Leading economist calls out government on lack of information about mortgage market
Posted on Apr 3, 2014 in Mortgage Market Updates and NewsGarry Marr and Gordon Isfeld | April 3, 2014 8:11 AM ET
TORONTO/OTTAWA • Economists love data, the more data the better, in fact.
More data on Canada’s mortgage market, for example, wouldn’t have prevented a U.S.-style housing crash, but it certainly would have helped many avoid some major pitfalls.
CIBC deputy chief economist Benjamin Tal can rattle off a string of missing datapoints:
“What was the dollar value of new mortgages originated in Canada in the last quarter? What is the credit score distribution of mortgage credit in Canada? What is the share of non-conforming loans in the Canadian landscape? What is the delinquency rate of those non-conforming loans? What is the trend in re-financing and pre-payments? What is the net equity position of new and existing mortgages? What is the flow of rental activity in the country? What is the share of foreign investors in the condominium market? What is the average down payment?”
Mr. Tal, in a report issued Thursday, said none of these questions can be effectively answered in Canada.
“We simply don’t know,” he wrote. “Having all that information is not a sufficient condition for preventing a collapse, but it could be a necessary condition.”
There is general agreement the housing market is now overshooting, he said, but the real test for consumers will come when interest rates begin to rise.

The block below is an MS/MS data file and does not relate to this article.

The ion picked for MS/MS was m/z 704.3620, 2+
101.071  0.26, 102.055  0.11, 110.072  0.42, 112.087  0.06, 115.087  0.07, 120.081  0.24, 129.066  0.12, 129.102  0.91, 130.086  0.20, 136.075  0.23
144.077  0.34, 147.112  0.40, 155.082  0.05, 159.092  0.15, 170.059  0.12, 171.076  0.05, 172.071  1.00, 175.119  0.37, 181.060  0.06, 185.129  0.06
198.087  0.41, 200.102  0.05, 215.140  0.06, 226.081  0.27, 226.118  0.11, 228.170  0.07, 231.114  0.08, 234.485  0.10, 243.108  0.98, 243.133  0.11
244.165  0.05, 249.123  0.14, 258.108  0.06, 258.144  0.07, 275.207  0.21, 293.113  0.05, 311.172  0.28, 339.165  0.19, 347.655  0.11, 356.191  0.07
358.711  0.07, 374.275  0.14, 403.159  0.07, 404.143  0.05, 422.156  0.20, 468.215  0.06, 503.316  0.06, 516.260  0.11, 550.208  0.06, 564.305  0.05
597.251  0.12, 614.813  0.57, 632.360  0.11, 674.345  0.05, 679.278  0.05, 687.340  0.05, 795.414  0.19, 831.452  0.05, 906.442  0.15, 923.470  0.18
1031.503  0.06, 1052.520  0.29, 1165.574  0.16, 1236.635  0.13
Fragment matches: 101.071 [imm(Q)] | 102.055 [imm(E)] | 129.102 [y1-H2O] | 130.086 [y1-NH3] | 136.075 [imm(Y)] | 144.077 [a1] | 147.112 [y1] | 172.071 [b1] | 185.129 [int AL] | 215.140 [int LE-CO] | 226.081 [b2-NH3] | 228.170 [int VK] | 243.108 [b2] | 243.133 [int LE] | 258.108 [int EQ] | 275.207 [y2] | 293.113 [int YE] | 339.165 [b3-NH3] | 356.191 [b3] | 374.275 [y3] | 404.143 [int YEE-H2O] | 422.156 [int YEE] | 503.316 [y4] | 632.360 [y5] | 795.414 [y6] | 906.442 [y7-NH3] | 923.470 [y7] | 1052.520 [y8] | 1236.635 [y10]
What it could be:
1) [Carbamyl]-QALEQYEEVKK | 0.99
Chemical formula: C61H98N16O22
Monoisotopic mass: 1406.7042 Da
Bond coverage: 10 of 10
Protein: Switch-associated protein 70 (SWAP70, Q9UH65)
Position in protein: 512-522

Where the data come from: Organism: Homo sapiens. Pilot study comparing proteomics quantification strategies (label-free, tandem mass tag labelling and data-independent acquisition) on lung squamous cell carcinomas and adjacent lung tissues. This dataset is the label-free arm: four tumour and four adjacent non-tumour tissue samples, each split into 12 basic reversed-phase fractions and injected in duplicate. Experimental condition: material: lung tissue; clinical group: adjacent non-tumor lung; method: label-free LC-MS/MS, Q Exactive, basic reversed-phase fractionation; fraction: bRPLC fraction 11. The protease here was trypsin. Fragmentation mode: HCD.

The Bank of Canada is unlikely to let that happen until late 2015, at the earliest. For now, its trendsetting overnight borrowing rate for lending between commercial banks sits at a meager 1% — where it has been since September 2010. But what happens that rate starts to rise and bond price go up and mortgages get more expensive to service?
And that’s just scratching the surface.
“Yes, there is a lack of information,” said David Madani, at Capital Economics.
“From an economist’s point of view, it’s frustrating when you don’t have all this information that you might typically like to see in any other country,” he said. “More information is always better. It’s important normally, and it’s very important now, obviously, because of the booming housing sector.”
“How can you determine the level of rate sensitivity if you do not have information on the distribution of mortgages by actual mortgage rates, the level of down-payment and the distribution of borrowers by their debt service ratio,” asked Mr. Tal.
Banks have access to much of this information, more than the average observer, and those with a bearish opinion on the market are making that call perhaps because they don’t have the same data.
Mr. Tal said the “short Canada” position is gaining traction among foreign fund managers because it is also based on similar partial information.
“This situation is unhealthy. Due to competitive reasons lenders cannot reveal all the information they sit on, while other players are forced to use their limited information to make decisions,” Mr. Tal added.
The key to closing this information gap, he said, is for Canada Mortgage and Housing Corp. to provide more timely information to the market.
“Canada’s credit bureaus must find a way to incorporate crucial mortgage information into their reporting; the Superintendent of Financial Institutions through coordination with the country’s largest financial institutions can provide more information regarding credit and default trajectories — ditto for the Canadian Bankers’ Association,” said Mr. Tal. “The time to act is now.”